Create Brain Powered Sounds!

So far we have mastered light control with our brain. Now, let’s control sound using a piezo buzzer.

The different note pitches you hear in this video are controlled by the brain. This is programmed so that high attention values create high pitch notes while low attention values create low pitch notes. As this video plays, you will hear the pitch of each note rise, meaning the attention score of the person here wearing the BCI unit is becoming more focused!

Estimated Time 

Approximately One Hour

Number of People

1- 2 students per materials set

Necessary Supplies

  • One NeuroMaker BCI Unit
  • One Uno Board
  • USB cable 
  • Computer
  • At least two Male to Male Jumper Wires
  • One Passive Piezo buzzer
  • One Breadboard

Necessary Program Files

Please see the code below

Pre Check Items

  • NeuroMaker BCI Unit is fully charged
  • NeuroMaker BCI Connect Software is running properly

Background

We have spent a lot of time so far creating different light patterns using our brain. We at NeuroMaker are sure that by now you can more clearly see that our attention scores can be used to control all kinds of other items.

Sound is an interesting concept to control. One could imagine using our attention score ranges like we did in the last project to select songs we want to hear, organize a playlist or control the choice of some pre-recorded sound. For this project, we are going to actually create sounds by passing electricity to a special device called a piezo buzzer. These are commonly found in greeting cards that play songs, small household alarms or toys that play simple melodies. These are particularly interesting for us because we can control nearly everything about the sounds we want with an UNO controller including volume, pitch, melodies and more.

Using NeuroMaker BCI, we are going to program different notes that will play according to our attention values. In the example provided below, high attention scores will create high pitched sounds and low attention scores will create low pitched sounds. We will be able to tell how focused you are just by the sounds you can hear.

Table of Contents

Project Instructions

Compared to our last few projects, building this circuit is going to be incredibly easy. For the passive piezo buzzer we will be using, all we need to do is connect one side of the buzzer to a digital pin and the other side to ground. No need for resistors or any other electronics.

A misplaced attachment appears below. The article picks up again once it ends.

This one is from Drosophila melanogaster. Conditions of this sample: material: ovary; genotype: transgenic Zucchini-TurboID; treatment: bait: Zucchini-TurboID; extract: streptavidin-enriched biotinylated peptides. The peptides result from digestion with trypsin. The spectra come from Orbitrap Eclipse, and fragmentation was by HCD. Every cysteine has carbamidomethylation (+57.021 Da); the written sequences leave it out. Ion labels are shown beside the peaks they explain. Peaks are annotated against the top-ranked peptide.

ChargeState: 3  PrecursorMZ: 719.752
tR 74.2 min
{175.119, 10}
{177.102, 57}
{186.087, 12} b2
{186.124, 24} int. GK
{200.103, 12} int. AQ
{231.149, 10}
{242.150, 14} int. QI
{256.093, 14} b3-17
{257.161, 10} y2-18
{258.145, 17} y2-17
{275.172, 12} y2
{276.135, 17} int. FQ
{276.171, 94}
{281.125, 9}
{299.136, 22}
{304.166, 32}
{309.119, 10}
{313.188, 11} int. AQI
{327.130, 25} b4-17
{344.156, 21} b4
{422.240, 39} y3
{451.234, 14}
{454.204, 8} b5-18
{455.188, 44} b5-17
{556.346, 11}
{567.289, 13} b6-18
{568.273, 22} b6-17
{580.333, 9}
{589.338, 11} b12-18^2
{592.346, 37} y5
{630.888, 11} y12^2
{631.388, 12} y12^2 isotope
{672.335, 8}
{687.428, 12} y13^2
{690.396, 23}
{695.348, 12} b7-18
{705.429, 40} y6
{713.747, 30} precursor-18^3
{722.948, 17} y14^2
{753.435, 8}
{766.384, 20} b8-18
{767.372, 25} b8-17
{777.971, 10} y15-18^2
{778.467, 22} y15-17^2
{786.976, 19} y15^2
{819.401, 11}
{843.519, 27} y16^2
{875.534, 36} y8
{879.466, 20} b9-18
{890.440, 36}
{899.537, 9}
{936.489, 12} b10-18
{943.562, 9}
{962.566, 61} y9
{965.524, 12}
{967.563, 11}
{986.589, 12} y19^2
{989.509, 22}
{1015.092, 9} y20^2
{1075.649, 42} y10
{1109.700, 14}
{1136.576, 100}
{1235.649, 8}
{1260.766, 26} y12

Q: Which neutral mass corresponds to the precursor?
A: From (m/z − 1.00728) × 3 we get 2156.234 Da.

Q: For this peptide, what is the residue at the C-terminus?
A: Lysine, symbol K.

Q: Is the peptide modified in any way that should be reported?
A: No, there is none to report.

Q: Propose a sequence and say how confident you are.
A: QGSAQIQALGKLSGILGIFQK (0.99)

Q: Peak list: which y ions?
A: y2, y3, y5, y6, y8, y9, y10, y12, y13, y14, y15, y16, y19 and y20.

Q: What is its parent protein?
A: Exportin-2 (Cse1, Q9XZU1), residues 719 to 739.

• Connect digital pin 4 to one side of the buzzer
  • Connect the other side of the buzzer to ground

That’s it! No more additional wires or resistors required.

The Piezo Buzzer

Piezo buzzers are very simple electrical devices. Inside of the buzzer itself there is a small piece of metal that is designed so that when a certain amount of current is passed through it, it will vibrate and make noise. Thanks to our controller and the code we create, we can control how much electricity we want to give to this device. This control allows us to decide which pitches we want, how often to play them and more.

If we wanted to manually code how much electricity to pass to the sensor to play the musical notes we want, we would probably need a LOT of time to learn this. Thankfully, one of the available Arduino functions is tone() which will give us the control we need for this project. Additionally, our friends at Arduino have also provided us with the information needed to add easy to select notes that any musicians out there may have seen. Scale notes like E, F, G, B flat and everything else can be easily added to our code.

Now it’s time to take a look at our code. For our BCI purposes, we are most interested in how our attention score can control this device. If you wish to understand more about how the tone() function works, how the scaleNotes[ ] array is organized and some of the other details, it is best to work with the source material. You find that all here on the Arduino page: https://www.arduino.cc/en/Tutorial/BuiltInExamples/toneMelody